Why the public should never be allowed to vote on civil rights

You would think in this day and age, that people would understand our past. As the saying goes, those who fail to learn from history are doomed to repeat it. And so the going happens with gay marriage.

Most people don’t see the parallel between interracial marriage and gay marriage. They claim they are two very different things, though the arguments for one have been used for the other. Religious intolerance was used to fight against interracial marriage for decades, and that same religious intolerance is used today against gay marriage. But here is one truly concrete example of why voters should not be allowed to vote on a civil rights issue.

The election of 2000 was contentious.  I mean, everyone remembers the outcome in Florida, and how it dominated the news cycle meant that an important Alabama race went unnoticed.  Here’s a little excerpt from USA Today:

In 1967, 17 Southern states (all the former slave states plus Oklahoma) still enforced laws prohibiting marriage between whites and people of color. Maryland repealed its law in response to the start of the proceedings at the Supreme Court. After the ruling of the Supreme Court, the remaining laws were no longer in effect. Nonetheless, it took South Carolina until 1998 and Alabama until 2000 to officially amend their states’ constitutions to remove language prohibiting miscegenation. In the respective referendums, 62% of voters in South Carolina and 59% of voters in Alabama voted to remove these laws.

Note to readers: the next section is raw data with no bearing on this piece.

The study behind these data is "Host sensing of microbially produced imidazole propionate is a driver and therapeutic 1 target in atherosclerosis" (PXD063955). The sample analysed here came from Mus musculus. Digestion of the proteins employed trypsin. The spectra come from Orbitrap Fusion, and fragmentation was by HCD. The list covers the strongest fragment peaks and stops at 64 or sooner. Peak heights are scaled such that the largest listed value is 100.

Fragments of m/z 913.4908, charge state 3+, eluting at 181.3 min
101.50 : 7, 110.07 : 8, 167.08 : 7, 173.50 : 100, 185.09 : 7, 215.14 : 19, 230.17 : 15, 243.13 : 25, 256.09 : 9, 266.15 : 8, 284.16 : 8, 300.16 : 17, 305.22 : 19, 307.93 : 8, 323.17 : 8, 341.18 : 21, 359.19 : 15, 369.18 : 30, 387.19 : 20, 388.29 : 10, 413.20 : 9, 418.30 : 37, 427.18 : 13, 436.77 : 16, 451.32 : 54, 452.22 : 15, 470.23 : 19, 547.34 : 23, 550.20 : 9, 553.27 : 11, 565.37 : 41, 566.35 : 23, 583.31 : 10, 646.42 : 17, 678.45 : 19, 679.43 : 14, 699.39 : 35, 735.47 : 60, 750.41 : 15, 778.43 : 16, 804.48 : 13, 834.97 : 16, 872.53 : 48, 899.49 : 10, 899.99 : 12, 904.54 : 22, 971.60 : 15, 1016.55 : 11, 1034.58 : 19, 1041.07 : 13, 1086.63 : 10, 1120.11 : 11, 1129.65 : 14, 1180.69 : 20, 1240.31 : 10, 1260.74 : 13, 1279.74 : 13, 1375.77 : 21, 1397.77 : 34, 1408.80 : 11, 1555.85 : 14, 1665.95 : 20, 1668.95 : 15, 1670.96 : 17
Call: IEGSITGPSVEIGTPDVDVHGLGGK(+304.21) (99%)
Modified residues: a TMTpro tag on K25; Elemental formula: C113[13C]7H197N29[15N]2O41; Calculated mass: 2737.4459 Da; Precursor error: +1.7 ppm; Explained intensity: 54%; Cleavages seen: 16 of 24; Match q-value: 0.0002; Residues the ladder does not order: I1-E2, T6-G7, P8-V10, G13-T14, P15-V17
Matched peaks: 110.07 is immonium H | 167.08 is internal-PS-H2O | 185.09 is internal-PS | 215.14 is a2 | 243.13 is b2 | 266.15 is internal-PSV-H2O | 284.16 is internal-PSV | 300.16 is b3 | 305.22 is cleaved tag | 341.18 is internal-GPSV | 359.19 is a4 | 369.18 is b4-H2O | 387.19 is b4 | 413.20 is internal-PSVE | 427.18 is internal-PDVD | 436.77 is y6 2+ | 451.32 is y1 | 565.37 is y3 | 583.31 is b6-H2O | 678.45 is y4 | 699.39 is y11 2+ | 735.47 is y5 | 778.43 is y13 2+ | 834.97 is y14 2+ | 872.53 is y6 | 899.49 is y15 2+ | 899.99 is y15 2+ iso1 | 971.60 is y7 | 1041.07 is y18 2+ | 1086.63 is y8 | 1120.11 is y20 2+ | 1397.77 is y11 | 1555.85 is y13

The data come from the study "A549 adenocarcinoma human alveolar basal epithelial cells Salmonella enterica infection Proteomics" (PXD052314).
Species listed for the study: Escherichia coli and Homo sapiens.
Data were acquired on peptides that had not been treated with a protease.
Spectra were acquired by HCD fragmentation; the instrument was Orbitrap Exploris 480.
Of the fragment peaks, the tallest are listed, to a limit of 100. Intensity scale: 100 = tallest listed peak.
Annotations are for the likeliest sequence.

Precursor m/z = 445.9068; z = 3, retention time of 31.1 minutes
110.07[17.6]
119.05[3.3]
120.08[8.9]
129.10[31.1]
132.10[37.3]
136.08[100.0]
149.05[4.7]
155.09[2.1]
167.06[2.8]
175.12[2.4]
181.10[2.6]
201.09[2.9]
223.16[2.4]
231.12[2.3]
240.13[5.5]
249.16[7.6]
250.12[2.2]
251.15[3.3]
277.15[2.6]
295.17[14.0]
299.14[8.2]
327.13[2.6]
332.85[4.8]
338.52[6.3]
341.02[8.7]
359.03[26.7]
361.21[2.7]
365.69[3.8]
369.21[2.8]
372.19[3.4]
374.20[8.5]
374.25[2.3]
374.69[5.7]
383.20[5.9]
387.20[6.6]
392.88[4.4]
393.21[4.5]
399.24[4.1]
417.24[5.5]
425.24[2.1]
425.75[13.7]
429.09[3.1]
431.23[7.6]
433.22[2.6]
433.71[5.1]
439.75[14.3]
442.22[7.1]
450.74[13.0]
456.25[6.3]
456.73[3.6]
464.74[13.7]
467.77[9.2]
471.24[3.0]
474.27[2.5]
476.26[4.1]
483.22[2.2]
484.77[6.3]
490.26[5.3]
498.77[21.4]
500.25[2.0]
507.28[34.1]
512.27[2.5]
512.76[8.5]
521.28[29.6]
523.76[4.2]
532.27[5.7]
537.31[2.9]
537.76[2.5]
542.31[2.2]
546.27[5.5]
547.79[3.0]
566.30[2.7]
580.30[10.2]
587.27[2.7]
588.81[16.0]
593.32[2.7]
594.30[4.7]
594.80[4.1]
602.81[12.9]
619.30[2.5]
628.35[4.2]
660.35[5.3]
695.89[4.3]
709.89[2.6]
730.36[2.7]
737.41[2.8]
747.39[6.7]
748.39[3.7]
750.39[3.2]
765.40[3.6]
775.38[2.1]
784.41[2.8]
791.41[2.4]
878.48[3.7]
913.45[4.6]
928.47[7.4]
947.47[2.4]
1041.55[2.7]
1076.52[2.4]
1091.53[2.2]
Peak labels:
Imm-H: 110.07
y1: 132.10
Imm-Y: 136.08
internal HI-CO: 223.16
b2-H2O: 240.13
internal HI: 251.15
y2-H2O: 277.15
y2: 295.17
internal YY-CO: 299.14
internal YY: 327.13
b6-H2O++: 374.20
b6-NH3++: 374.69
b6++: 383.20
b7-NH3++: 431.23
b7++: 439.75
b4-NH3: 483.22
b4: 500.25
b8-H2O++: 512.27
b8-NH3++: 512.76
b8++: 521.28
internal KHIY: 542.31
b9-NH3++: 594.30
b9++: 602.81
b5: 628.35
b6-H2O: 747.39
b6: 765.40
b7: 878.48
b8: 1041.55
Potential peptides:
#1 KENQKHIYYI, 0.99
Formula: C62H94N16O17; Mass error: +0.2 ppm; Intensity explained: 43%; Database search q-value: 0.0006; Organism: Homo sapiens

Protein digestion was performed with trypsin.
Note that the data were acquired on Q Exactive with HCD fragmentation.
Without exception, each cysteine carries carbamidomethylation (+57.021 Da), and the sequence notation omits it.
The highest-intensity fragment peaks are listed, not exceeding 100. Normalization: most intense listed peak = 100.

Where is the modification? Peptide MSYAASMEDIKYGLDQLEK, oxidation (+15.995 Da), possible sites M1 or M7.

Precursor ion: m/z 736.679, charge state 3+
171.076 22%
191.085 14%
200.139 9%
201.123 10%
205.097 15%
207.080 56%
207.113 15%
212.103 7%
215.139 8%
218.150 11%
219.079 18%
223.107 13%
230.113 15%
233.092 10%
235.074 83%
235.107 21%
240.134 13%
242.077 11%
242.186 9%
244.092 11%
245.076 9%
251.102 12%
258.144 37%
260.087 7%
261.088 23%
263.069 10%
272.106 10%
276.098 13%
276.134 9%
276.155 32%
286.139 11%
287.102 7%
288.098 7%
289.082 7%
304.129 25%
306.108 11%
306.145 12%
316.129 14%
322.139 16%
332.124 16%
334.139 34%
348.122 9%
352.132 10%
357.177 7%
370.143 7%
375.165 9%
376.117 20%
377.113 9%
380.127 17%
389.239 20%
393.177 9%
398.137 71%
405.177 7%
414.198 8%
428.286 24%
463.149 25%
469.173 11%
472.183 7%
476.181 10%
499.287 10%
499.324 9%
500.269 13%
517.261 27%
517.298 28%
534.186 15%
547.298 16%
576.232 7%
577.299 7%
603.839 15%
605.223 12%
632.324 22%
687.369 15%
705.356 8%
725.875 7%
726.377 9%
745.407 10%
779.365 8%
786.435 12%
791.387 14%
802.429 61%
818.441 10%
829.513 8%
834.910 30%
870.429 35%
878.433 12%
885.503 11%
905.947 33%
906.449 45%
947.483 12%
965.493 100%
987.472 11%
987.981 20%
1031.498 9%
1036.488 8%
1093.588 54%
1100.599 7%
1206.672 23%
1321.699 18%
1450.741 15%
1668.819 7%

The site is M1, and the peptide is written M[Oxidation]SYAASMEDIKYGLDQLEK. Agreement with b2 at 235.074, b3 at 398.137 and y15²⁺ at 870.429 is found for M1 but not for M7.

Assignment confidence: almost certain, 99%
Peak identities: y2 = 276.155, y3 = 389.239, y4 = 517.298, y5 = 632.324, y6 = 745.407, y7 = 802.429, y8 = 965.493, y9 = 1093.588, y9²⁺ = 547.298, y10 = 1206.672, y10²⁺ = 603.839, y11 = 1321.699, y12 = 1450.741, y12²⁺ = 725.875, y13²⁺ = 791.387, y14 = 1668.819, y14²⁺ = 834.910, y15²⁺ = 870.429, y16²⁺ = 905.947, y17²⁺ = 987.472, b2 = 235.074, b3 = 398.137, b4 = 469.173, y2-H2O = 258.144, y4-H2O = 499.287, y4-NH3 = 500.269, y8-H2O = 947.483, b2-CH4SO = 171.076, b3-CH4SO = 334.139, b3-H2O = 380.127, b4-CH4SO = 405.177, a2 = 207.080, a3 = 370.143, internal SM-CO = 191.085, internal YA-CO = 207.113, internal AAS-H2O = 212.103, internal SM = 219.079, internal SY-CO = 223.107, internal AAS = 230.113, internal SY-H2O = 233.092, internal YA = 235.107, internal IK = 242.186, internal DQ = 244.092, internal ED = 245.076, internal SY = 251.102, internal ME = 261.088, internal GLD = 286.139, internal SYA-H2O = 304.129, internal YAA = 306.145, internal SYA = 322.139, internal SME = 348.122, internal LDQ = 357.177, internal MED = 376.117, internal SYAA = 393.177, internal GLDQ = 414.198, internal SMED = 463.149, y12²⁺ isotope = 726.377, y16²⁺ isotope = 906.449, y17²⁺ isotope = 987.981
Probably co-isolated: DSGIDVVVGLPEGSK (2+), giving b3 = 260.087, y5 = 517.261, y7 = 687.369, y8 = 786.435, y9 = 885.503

Did you read that right?  ONLY 59% of Alabama voters approved to remove the invalidated interracial marriage laws.  That means 41% of the Alabama voters wanted to keep the discriminatory laws on the books, even if they were invalidated and couldn’t be enforced.  Here’s the voting breakdown (the percentages are rounded):

So here, literally, is a black and white example of why voters should never be allowed to vote on civil rights.

(Crossposted from sister site BuryingTheLead.com)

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